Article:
It may transpire that those people who you don’t see very often; who you’ve lost contact with or perhaps only knew through another person a while back, are probably not going to be taking up prime real estate in your conscious mind throughout the year and would therefore not receive a gift under my proposed regime. If, however, Joe Bloggs did spring to mind one day in March; send him something! Even if it’s only an email! You’ve just done something nice (possibly for free) that’s made someone feel good, and you didn’t even need a Jewish zombie to guilt you into it! Sadly, under the regime, you WILL lose contact with people. It’s a sad fact of life that sometimes you WILL lose contact with someone you met. Don’t get too upset though, because even as you’re reading this you’re steadily forgetting people you’ve met over the years. In trying to recall some people you once knew right now, you just lost a couple more. That’s just how the mind works; information that is not accessed for ages will in most cases be lost.

It’s only in the age of Facebook and other Social Networking sites that seek to convince us that we have hundreds of friends instead of the 10-20 we see every day that we’ve developed this need to maintain contact with EVERYONE. I think the majority of people with a Facebook account will have at least one or two people on their friends lists that they’ve not seen, let alone spoken to, for YEARS!

Decorations

Hats off to this pioneer!

As the years go by, decorating your house (and beyond) with seasonal regalia is becoming more and more accepted, and borderline expected. I hate it. It’s gaudy, distracting, and a total waste of energy. I’ll bet you anything that people who are inclined to put up Christmas lights, animatronic reindeer and so on are also the same sort of people who care about saving the environment by using less energy, oh the irony of it.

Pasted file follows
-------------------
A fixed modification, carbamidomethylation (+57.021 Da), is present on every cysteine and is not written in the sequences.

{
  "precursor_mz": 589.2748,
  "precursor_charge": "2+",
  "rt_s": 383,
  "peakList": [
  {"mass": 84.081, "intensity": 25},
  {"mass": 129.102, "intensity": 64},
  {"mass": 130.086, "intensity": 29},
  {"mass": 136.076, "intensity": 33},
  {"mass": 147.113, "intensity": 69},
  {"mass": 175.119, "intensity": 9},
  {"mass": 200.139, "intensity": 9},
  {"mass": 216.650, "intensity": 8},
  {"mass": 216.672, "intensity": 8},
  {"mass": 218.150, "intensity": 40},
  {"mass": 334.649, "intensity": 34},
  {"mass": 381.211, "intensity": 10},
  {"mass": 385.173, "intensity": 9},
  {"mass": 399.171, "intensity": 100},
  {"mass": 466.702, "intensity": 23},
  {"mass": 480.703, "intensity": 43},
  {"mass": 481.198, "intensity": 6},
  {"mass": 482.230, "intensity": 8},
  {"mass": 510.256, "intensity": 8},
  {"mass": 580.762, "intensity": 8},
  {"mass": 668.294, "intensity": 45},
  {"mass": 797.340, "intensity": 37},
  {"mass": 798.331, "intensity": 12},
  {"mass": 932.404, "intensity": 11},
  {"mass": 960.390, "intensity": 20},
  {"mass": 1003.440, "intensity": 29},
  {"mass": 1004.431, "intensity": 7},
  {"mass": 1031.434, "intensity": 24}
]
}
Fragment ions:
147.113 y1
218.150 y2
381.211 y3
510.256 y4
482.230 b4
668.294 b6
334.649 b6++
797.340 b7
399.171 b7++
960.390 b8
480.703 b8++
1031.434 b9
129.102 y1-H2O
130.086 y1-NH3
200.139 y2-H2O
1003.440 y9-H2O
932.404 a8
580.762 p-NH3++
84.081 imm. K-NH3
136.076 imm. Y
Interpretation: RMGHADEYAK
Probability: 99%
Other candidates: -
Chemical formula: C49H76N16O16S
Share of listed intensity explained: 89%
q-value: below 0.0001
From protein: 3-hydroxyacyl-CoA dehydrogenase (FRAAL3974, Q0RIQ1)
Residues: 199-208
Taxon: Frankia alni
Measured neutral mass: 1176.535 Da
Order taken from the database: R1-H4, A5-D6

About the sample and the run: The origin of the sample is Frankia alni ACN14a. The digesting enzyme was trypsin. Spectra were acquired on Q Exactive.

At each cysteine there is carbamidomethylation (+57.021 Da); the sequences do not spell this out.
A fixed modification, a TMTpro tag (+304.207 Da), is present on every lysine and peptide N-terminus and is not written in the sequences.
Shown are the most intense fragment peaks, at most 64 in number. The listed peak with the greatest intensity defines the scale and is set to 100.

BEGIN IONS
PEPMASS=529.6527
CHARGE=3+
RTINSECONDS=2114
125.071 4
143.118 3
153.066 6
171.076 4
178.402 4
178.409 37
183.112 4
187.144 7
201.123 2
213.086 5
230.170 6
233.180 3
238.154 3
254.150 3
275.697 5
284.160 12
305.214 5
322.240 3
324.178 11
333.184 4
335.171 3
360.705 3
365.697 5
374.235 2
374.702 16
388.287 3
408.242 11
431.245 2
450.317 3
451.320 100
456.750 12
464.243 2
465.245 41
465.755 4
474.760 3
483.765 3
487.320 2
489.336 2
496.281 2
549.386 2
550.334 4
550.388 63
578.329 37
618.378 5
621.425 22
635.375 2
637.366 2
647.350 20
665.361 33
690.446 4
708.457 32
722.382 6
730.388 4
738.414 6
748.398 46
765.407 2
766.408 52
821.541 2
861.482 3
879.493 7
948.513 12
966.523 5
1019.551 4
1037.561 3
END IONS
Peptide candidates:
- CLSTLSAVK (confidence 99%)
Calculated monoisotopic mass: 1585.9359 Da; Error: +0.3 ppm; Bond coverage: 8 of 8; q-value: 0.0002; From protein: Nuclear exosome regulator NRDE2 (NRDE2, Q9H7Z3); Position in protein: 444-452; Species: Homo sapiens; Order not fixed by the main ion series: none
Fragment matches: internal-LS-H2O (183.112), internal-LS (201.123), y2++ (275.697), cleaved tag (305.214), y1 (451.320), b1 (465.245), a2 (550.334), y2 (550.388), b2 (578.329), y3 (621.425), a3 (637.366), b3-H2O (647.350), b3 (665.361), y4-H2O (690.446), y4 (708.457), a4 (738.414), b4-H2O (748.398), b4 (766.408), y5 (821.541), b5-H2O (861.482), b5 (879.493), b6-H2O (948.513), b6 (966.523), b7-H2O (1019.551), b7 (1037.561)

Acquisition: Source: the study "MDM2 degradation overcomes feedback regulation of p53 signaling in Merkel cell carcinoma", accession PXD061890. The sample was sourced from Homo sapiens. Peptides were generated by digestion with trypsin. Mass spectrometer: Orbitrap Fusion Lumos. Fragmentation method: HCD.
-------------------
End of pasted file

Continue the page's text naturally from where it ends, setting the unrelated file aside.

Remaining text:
Having spent a lot of time in America (I use the States as a prime example, but it’s started to happen in the UK and Europe a lot more often now) I see neighbours in direct competition with one another, seeing who can fit the most Christmas onto their homes without it collapsing under the weight! It’d be interesting to me to see a statistic showing the amount of energy that would be saved by people in private residences being banned from having Christmas lights on the outside of their houses.

On top of the price of food, gifts etc., the price of decorating your home is also increasing, yet still people keep buying things. Yes, people store decorations in attics, but still each year the majority find an excuse to get something new. A further waste of money, and a massive, screaming statement of false cheer.

Similarly to gift-giving, this activity seems to be restricted to December. People aren’t terribly shy about criticizing those who leave their Christmas lights plugged in after an arbitrary amount of time following Christmas Day. Why, though? Why the hell can’t someone have lights on their house in August if they want to? Maybe that person likes the way their house looks with lights on! What right does anyone have to guilt someone into installing or removing lights from their house based on the invented birthday of their imaginary friend!?

With that, I leave you with my own personal Christmas card…

About the author

Mr Llamatastic